Business secretary Vince Cable has warned the remuneration committees of FTSE 100 companies to curb excessive pay packages or risk further action. He argued that more sustainable deals and a focus on long-term goals were needed.
Cable’s comments come ahead of this year’s annual general meeting (AGM) season, which he said the government would be watching. He added that remuneration continued to be the focus of public debate and warned, “Unless business is seen to act responsible, pressure for further action will inevitably result.”
In a letter, Cable added, “I therefore trust that you will seize the opportunity to bring pay in line with performance.”
Previous research found that more than a third of executive directors at FTSE 100 companies have seen their pay and incentives rise at a quicker pace then company performance. The figures highlighted a lack of correlation between financial performance and remuneration packages in many cases.
Cable also added that remuneration should encourage long-term and sustainable growth rather than a focus on short-term gains.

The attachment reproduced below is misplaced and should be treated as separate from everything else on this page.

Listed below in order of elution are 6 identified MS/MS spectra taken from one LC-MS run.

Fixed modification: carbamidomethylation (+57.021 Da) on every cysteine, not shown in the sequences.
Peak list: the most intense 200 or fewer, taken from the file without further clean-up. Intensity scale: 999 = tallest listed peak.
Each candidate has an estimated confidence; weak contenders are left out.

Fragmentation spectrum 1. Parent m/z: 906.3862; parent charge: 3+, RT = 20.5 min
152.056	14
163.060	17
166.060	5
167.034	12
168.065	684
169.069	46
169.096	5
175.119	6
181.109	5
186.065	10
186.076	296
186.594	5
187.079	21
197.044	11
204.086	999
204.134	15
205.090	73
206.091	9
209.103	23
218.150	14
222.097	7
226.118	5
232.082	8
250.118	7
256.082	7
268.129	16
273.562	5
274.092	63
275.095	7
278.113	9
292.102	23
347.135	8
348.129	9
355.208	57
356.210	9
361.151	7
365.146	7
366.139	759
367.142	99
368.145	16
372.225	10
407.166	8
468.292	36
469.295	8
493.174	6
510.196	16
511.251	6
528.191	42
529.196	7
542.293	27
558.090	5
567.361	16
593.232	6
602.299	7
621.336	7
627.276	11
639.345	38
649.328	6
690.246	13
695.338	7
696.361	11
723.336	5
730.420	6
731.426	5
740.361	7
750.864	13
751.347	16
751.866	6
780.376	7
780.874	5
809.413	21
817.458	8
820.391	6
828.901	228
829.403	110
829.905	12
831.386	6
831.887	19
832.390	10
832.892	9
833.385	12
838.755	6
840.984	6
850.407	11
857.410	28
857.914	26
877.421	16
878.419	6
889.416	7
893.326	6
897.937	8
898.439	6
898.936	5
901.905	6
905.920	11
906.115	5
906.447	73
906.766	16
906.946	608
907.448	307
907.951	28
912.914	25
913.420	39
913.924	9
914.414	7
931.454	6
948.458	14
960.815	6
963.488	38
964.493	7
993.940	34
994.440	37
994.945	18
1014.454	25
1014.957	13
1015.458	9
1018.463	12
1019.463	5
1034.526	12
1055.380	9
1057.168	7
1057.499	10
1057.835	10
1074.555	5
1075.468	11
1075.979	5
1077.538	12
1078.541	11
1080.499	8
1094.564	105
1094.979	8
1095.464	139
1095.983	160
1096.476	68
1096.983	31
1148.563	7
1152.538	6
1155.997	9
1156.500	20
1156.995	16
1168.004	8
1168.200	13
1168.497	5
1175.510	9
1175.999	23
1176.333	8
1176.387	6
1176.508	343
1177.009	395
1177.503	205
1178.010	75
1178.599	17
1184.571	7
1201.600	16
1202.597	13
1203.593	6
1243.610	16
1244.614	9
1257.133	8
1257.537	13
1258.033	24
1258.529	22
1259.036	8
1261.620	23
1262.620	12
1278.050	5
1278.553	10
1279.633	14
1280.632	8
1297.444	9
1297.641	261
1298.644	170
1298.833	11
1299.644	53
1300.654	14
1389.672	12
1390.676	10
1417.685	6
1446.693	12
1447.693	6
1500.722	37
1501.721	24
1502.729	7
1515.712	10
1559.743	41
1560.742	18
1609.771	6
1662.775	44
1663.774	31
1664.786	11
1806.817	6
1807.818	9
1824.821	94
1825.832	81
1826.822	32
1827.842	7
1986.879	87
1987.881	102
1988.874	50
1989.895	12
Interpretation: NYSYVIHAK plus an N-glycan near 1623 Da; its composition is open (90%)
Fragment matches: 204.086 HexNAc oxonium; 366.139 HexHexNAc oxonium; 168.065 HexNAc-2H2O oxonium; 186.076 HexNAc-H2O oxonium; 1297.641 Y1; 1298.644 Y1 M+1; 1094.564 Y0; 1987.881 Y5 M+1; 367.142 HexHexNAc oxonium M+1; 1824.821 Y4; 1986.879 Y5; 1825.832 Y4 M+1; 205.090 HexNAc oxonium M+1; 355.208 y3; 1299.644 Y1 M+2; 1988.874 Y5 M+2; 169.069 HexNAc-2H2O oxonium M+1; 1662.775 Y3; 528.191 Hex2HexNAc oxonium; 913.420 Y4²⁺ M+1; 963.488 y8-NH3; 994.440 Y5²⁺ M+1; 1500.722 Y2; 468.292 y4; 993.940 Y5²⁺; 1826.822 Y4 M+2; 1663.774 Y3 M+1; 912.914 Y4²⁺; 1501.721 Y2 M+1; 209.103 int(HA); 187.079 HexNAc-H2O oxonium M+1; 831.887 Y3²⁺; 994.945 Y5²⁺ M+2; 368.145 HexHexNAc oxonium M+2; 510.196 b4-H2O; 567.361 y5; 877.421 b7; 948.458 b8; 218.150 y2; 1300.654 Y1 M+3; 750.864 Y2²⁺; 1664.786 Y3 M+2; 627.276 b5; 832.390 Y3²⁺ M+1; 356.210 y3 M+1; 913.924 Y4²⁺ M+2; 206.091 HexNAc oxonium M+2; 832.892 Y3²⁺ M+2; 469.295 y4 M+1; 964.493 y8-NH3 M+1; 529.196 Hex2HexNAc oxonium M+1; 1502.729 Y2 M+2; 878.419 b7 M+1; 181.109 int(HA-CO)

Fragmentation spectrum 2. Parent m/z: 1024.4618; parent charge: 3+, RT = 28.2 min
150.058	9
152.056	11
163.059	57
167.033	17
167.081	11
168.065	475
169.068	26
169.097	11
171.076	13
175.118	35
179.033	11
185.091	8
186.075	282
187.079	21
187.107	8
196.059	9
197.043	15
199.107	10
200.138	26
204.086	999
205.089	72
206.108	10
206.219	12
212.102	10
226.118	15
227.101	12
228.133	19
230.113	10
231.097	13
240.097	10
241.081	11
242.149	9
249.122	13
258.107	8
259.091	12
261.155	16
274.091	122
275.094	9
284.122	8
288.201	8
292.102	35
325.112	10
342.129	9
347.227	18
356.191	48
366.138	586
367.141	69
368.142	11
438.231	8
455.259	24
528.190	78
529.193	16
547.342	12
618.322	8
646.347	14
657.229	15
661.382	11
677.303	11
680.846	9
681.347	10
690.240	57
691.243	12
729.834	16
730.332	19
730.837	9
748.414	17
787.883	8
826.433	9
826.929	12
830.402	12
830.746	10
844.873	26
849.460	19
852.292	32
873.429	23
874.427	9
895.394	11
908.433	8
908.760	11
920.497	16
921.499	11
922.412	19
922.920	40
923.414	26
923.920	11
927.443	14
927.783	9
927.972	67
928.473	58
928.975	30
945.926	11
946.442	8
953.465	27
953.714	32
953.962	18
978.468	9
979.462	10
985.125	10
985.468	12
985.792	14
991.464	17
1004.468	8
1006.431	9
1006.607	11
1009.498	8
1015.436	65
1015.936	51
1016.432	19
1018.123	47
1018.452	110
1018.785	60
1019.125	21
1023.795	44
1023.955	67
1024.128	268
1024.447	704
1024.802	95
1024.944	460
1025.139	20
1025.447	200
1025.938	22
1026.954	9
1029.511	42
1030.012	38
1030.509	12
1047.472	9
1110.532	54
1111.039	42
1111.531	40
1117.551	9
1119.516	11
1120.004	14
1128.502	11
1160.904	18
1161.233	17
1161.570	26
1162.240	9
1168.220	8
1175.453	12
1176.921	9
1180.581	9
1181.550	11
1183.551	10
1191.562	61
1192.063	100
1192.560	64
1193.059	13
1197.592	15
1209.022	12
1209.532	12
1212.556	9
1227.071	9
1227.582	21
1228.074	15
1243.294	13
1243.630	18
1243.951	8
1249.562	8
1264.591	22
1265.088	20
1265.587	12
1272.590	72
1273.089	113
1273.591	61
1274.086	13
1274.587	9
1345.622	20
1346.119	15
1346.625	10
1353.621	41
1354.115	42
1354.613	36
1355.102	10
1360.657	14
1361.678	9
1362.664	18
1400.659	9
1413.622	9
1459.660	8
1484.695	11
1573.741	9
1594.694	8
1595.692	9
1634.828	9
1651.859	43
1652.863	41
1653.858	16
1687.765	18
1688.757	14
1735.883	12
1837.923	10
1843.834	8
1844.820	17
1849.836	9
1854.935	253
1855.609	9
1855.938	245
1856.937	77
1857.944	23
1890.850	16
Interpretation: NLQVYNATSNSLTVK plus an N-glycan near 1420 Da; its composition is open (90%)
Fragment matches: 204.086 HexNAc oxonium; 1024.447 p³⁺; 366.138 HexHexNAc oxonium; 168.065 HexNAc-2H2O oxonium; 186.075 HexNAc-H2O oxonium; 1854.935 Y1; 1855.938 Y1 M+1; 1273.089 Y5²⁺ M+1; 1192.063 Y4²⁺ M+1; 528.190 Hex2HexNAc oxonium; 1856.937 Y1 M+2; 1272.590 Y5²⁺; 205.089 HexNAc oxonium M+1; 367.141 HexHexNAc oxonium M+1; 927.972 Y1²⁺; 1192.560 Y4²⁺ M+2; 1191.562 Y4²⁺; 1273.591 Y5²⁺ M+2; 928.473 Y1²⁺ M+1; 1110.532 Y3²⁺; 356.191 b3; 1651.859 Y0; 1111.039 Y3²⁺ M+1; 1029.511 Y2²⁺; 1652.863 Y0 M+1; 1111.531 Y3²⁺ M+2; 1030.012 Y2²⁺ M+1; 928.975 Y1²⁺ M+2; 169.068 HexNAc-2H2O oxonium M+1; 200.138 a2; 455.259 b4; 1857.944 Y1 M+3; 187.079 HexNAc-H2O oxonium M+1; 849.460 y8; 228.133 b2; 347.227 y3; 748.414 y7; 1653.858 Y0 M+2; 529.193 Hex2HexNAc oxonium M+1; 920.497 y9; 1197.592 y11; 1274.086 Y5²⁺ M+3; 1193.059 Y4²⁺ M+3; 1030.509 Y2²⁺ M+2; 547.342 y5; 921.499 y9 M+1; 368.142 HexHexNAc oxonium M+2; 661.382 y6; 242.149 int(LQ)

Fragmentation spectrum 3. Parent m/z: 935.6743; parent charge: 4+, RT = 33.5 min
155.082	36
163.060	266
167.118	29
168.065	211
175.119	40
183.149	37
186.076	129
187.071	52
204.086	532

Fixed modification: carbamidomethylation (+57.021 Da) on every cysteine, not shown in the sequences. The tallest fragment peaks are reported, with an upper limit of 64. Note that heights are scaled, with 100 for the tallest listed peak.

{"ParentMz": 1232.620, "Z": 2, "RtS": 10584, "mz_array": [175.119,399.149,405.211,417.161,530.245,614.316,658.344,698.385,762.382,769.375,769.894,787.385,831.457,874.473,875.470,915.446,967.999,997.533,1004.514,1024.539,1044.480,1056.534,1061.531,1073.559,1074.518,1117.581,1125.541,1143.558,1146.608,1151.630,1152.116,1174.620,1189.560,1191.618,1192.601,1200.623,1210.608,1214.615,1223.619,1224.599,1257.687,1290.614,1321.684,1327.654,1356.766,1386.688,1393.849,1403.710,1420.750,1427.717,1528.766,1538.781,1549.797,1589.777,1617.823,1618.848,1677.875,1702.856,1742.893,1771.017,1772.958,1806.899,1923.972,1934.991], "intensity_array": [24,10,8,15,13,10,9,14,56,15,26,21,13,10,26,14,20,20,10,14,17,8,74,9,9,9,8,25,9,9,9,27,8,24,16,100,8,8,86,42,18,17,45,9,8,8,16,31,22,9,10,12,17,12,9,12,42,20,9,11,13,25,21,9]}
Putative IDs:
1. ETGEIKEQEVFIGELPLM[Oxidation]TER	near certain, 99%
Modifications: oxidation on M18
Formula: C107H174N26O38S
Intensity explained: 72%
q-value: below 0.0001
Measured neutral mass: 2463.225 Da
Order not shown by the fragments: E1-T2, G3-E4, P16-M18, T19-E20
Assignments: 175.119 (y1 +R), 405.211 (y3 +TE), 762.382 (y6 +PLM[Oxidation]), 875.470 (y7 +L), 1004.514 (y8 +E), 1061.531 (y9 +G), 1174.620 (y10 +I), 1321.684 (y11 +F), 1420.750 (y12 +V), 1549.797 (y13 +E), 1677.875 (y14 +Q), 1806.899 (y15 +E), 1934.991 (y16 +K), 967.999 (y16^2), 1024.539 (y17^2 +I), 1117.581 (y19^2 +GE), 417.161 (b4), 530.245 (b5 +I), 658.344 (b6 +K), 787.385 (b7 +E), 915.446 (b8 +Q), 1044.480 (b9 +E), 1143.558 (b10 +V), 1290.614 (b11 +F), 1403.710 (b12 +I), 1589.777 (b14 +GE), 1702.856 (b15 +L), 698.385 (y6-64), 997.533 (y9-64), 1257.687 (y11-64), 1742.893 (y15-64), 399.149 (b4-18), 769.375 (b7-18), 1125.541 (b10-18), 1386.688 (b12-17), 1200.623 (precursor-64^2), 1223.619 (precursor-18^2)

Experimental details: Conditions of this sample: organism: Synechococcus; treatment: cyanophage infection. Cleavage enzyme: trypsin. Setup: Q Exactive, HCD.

The letter said, “Getting pay wrong damages popular trust in business, and undermines the duty to promote the long-term success of the company.
“I therefore think it vitally important that remuneration committees consider how remuneration policies can genuinely support sustainable value creation and avoid creating unwelcome incentive to focus excessively on short-term goals.”
The banking sector, and in particular Barclays, which will hold its AGM on Thursday, was singled out as having “dangerous levels” of pay. Cable called on the banks to listen to shareholder demands.
Barclays decided to increase it bonuses pool by 10% this year, despite profits falling by 32%. The increased led to increased tensions with shareholders, with some calling for change in the bank’s investment arm. The bank’s chief executive Antony Jenkins, who argued that bonus cutbacks in 2012 led to the business beginning to contract, defended the decision.
In 2012 there was a record number of remuneration reports being voted down by investors, suggesting that shareholders are willing to take action should they feel that pay packages do not represent a company’s performance.
Photo: Liberal Democrats via Flickr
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